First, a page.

Diversity & Inclusion

Implications with Organizational Culture & Outcomes Benefiting Bottom Line Earnings

When we do not develop organizational culture intentionally, it creates itself. When teams are rooted with cohesive culture strategies, they propel forward in times of stress. As a leader who values culture, let’s begin with talking about how culture is communicated. As people we feel, think, & speak thus behaving. We can hear and see the words and actions. What cannot be seen are the emotions. There are social norms in organizations telling us whether it is acceptable to express those emotions, or whether they should be held in and repressed. The best way to change and influence culture is through social norms. There needs to be buy in from the team and teams follow leaders’ behavior and example. When does culture begin to matter in the employment process? Culture development begins with the recruitment process and continues even when employees leave your organization. We begin with organizational values, grounded in virtues propelling us to create environments where teams thrive.

Ordinary people are likely to follow orders given by an authority figure, even to the extent of killing an innocent human being. Obedience to authority is ingrained in us all from the way we are brought up.

People tend to obey orders from other people if they recognize their authority as morally right and/or legally based. This response to legitimate authority is learned in a variety of situations, for example in the family, school, and workplace. In the Milgram Shock experiment, the agency theory was explained “that people will obey an authority when they believe that the authority will take responsibility for the consequences of their actions. This is supported by some aspects of Milgram’s evidence. For example, when participants were reminded that they had responsibility for their own actions, almost none of them were prepared to obey. In contrast, many participants who were refusing to go on did so if the experimenter said that he would take responsibility.”

In the Elevator Experiment, researchers found that people succumb to social pressures. People would follow the non-verbal behaviors of the people in the elevator. “Ultimately, diversity contributes not just by adding different perspectives to the group but also by making it easier for individuals to say what they really think. […] Independence of opinion is both a crucial ingredient in collectively wise decisions and one of the hardest things to keep intact. Because diversity helps preserve that independence, it’s hard to have a collectively wise group without it.”

In the longitudinal study, “What’s Love Got to Do With It?: The Influence of a Culture of Companionate Love in the Long-term Care Setting” (forthcoming in Administrative Science Quarterly), surveyed 185 employees, 108 patients, and 42 patient family members at two points in time, 16 months apart, at a large, nonprofit long-term healthcare facility and hospital in the Northeast. Using multiple raters and multiple methods, we explored the influence that emotional culture has on employee, patient, and family outcomes. What we learned demonstrates how important emotional culture is when it comes to employee and client well-being and performance.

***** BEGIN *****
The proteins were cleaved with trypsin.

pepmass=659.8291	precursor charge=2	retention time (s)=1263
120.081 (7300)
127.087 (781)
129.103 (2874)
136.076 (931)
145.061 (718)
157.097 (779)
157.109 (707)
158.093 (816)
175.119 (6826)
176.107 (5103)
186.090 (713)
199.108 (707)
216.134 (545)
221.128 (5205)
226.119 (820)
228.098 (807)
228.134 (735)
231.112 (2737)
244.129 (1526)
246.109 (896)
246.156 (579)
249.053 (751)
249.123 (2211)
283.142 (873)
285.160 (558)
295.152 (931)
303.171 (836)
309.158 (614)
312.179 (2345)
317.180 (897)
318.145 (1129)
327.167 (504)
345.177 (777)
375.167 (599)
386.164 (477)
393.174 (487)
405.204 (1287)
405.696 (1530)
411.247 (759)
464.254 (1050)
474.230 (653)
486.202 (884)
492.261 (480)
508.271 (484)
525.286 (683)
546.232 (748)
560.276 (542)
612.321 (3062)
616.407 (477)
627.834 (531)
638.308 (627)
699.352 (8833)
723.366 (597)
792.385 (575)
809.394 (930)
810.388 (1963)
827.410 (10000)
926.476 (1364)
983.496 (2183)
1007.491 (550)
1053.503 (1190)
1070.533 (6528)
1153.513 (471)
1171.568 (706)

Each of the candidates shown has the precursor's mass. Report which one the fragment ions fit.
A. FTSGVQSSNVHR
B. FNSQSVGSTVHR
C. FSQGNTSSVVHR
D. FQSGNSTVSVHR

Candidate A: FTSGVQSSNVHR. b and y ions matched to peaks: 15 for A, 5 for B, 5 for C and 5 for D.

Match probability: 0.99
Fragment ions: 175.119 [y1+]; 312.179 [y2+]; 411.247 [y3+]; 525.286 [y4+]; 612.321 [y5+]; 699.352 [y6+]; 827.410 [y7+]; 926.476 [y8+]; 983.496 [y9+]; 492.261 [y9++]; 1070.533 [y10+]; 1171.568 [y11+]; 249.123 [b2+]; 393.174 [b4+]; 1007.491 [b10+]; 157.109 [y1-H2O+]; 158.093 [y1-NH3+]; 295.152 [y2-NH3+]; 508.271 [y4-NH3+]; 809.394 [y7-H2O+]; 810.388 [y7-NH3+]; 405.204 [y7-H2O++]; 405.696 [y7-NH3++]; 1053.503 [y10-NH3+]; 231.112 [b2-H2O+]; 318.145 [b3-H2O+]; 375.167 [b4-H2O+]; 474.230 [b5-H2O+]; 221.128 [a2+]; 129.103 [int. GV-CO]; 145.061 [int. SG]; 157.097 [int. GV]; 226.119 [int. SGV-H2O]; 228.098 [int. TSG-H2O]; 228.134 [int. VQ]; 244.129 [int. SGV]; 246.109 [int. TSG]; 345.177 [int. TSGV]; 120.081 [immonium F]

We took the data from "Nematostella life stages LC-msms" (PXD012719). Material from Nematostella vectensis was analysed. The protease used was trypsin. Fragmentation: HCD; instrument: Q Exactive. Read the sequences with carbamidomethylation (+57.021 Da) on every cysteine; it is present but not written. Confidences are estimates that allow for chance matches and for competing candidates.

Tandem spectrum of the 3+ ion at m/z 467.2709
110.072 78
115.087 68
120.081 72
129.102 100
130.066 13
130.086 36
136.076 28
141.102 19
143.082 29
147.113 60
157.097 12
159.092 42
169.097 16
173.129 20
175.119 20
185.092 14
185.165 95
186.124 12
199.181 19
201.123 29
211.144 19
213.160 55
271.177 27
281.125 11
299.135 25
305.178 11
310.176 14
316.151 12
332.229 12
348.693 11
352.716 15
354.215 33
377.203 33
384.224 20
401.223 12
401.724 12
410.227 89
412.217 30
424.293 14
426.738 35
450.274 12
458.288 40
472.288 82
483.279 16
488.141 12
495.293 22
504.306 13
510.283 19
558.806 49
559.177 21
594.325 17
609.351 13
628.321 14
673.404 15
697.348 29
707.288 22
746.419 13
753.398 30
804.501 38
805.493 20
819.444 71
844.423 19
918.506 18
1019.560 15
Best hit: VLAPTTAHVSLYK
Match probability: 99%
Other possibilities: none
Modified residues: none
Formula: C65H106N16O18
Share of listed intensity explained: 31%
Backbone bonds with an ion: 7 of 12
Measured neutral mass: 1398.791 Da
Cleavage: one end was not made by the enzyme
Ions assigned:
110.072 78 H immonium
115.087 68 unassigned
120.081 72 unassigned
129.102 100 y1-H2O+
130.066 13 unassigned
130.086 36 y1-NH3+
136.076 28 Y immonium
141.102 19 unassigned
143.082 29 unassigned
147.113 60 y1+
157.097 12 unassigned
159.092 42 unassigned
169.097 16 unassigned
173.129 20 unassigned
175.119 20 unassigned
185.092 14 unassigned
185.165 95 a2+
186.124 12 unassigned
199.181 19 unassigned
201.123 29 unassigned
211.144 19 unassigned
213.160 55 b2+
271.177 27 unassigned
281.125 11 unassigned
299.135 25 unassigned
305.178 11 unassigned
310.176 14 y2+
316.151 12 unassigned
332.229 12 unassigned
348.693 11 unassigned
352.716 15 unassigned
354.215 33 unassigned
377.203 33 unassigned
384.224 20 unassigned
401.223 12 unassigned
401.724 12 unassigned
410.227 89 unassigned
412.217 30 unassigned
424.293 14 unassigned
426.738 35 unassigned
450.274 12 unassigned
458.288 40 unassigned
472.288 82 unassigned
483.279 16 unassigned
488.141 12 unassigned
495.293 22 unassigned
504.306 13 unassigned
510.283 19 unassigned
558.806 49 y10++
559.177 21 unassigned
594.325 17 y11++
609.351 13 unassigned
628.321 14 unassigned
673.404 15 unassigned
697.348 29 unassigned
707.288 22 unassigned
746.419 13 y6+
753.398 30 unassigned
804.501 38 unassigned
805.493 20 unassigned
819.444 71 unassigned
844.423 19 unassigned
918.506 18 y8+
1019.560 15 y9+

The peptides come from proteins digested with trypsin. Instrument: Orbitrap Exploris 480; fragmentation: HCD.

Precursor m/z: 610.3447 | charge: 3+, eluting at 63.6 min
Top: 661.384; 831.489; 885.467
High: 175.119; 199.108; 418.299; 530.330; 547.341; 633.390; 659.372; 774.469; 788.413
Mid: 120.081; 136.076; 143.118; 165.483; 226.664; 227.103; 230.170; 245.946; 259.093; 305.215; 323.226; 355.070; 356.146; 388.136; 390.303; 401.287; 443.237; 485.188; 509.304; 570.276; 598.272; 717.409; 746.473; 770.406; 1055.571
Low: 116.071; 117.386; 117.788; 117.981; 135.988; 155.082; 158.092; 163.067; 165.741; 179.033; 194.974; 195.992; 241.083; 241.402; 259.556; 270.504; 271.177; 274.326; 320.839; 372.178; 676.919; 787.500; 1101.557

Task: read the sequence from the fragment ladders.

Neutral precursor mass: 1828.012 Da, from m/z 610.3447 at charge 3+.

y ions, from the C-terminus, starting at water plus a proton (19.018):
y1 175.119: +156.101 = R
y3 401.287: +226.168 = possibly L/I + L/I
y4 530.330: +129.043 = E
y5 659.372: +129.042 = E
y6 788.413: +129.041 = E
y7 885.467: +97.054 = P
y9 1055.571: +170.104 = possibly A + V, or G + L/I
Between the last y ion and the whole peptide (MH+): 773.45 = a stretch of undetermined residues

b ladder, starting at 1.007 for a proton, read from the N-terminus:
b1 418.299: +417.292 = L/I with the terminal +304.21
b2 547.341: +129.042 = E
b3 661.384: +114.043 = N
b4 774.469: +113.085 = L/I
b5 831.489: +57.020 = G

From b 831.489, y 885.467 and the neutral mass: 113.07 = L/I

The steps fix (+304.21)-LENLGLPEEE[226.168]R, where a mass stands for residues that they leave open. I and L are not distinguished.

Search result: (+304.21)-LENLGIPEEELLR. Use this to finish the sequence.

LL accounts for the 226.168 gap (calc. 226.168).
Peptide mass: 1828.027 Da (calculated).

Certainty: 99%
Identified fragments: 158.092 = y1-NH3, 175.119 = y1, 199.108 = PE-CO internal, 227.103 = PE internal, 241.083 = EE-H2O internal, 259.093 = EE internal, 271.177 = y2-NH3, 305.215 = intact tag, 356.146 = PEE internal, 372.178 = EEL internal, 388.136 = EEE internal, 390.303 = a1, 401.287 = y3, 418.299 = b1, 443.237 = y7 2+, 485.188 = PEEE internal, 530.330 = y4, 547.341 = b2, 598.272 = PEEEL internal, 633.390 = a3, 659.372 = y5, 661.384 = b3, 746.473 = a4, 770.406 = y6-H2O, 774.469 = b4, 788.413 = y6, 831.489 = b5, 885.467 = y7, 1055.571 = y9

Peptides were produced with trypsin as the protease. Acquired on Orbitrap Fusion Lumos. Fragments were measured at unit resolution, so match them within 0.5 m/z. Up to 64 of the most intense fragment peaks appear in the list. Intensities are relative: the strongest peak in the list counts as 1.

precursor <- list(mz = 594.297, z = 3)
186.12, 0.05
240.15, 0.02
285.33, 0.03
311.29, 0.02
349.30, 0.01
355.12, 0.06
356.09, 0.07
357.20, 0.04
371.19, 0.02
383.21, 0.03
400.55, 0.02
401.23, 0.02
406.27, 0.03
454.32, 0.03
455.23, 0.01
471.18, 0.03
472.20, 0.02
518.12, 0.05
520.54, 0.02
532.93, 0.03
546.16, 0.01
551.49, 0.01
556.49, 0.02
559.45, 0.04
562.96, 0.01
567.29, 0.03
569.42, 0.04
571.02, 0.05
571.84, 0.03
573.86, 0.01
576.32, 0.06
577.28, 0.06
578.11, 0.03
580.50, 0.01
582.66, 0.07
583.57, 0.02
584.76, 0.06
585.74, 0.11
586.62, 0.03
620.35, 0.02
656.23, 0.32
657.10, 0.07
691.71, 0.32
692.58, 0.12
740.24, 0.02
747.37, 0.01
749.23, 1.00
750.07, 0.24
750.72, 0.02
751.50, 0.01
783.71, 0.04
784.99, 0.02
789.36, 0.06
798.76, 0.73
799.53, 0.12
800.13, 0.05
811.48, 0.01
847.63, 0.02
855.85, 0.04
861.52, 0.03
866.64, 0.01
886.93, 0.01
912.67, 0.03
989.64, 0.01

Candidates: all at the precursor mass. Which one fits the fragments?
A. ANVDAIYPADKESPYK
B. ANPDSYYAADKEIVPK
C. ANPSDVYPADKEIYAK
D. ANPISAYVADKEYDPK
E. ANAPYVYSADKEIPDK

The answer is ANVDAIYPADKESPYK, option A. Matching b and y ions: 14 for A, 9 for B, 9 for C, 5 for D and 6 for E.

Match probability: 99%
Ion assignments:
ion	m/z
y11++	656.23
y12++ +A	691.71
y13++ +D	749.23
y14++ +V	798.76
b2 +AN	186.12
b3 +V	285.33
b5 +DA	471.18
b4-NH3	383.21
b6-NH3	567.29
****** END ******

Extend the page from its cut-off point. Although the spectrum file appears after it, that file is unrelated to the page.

Employees who felt they worked in a loving, caring culture reported higher levels of satisfaction and teamwork. They showed up to work more often. Our research also demonstrated that this type of culture related directly to client outcomes, including improved patient mood, quality of life, satisfaction, and fewer trips to the ER.

While this study took place in a long-term care setting ¬- which many people might consider biased toward the “emotional” — these findings hold true across industries. We conducted a follow-up study, surveying 3,201 employees in seven different industries from financial services to real estate and the results were the same. People who worked in a culture where they felt free to express affection, tenderness, caring, and compassion for one another¬ were more satisfied with their jobs, committed to the organization, and accountable for their performance.

In a study at Portland State University, researchers found being a member of a marginalized group affects many workplace experiences, including engagement. These groups are often faced with overt and subtle discrimination and higher mental and emotional taxation both in and outside of work. Culture happens no matter what. Organizations must be intentional about what it encourages, both as a whole and within departments. This requires carefully selecting leaders, cohesive communication, and buy-in that stems from understanding. An inclusive, employee-centered culture is an investment that will pay off in many ways. However, it is a new concept for many areas and requires time and resources, along with a collaborative and synchronized effort. This requires ownership.

In conclusion, leaders have power to influence. How we manage our teams reflects on our ability to create the organization we want, with a culture based on values we exemplify to our staff. Research by the top business schools in the USA shows the benefits to organizations, including increasing employee engagement, productivity, reducing absenteeism with benefit to bottom line earnings.